We have an exciting new international collaborative project with Professor Anne Spang (Biozentrum, Basel, Switzerland) and Prof Ian Macara (Vermoty) to identify RNA localization zipcodes in yeast and mammalian cells and to test their function.
Although protein localization mechanisms have been intensively investigated over the last few decades, the localization of RNAs, which are at least as diverse as proteins, has been much less widely studied. Yet RNA localization is crucial for normal development, and defects in the process may underlie numerous diseases, particularly neuropathologies.
The sorting of transcripts to their particular subcellular destinations depends on trans-acting factors that recognize signals in RNAs, called zip codes. These codes have proven harder to decipher than the equivalent signals in proteins, because they often depend on secondary or tertiary structures within the RNAs, rather than on a consensus primary sequence. An important goal, therefore, is to develop robust algorithms that can identify these codes, but large RNA datasets are needed to test and use these tools. Many fundamental questions remain to be answered. How many RNAs are localized? How many different zip codes exist? Have these codes been conserved through evolution? Are transport codes and anchoring codes identical or separable? Is localization regulated by signaling inputs?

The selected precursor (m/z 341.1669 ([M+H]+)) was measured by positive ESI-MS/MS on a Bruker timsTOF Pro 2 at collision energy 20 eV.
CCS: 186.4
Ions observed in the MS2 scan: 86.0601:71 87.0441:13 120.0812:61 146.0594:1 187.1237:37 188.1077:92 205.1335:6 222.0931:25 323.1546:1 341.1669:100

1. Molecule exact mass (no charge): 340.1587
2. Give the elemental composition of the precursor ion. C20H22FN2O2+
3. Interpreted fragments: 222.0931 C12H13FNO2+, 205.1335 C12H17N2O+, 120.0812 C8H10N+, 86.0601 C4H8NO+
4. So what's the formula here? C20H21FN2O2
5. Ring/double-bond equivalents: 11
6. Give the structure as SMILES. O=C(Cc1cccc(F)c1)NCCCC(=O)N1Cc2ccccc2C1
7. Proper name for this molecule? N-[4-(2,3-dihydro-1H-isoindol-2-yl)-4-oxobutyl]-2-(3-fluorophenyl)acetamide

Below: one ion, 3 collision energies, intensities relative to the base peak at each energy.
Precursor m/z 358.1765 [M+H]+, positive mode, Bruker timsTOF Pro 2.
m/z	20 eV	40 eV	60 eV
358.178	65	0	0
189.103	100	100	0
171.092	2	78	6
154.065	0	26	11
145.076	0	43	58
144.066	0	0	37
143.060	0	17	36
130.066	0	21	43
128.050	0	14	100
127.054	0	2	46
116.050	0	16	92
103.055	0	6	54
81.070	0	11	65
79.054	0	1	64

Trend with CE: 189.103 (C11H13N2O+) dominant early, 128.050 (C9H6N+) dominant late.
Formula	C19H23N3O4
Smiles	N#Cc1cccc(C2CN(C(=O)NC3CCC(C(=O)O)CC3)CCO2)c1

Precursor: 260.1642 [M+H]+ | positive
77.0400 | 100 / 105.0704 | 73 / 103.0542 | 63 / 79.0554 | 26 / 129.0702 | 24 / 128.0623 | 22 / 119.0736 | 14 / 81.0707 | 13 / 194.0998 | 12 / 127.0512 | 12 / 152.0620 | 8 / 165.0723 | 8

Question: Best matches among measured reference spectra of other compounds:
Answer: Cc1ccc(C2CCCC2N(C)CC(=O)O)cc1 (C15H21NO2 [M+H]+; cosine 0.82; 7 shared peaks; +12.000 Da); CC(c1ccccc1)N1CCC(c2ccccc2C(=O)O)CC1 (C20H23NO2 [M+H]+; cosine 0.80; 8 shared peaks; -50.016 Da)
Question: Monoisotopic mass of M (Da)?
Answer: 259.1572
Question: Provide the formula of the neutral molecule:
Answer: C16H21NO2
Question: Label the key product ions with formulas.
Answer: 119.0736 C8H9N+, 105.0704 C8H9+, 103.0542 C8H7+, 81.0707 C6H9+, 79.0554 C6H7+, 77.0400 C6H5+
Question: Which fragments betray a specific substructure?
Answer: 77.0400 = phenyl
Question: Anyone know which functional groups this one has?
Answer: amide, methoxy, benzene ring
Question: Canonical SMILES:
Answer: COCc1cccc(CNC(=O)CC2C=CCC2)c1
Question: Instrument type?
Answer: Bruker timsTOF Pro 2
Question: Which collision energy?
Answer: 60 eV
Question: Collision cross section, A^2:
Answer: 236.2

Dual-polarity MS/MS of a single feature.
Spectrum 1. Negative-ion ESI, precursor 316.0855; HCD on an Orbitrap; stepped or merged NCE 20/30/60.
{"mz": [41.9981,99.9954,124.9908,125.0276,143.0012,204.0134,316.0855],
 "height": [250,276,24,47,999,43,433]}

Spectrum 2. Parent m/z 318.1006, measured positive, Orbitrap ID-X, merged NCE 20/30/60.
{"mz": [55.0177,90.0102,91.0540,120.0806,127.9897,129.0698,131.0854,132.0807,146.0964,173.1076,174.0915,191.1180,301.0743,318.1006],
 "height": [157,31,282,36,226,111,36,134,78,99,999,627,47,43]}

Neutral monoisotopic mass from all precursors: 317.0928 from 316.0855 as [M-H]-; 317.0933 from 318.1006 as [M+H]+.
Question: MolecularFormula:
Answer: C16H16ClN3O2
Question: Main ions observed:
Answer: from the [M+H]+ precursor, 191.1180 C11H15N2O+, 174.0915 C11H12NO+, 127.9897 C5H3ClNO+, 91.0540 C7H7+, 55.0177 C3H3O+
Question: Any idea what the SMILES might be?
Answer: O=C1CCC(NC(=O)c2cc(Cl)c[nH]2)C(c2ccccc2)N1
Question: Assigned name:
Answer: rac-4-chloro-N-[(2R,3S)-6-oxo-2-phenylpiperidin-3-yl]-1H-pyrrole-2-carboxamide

Through an international collaboration we now have a unique opportunity to answer these questions. Genome-wide screening has provided us with a large dataset of mammalian mRNAs that localize with the tumor suppressor APC to cell protrusions and axonal growth cones. We have also identified yeast mRNAs that change localization depending on the function of a small GTPase involved in vesicular transport. These datasets offer an unrivaled opportunity to develop new algorithms for zip code identification, and to refine these methods by testing predictions against experimental data. Evolutionary conservation of the zip codes will be tested by expressing the yeast zip codes in mammalian cells and vice versa.
Flyers for positions
Bioinformatics PhD position (Otago). A scholarship is available, although it is expected that candidates will apply for PhD Scholarships though the University of Otago by Nov 1st 2009.
Bioinformatics Assitant Research fellow/ or Post-Doctoral Research-Fellow, closes 13th Nov 2009.
Links: Advertisement, Job Description, University vacancies, Seek
Dr Chris Browns research
Prof Anne Spang
Prof Ian Macara
Funding from the Human Frontier Science Program
Trends in Cell Biology (May 2009, August 2009)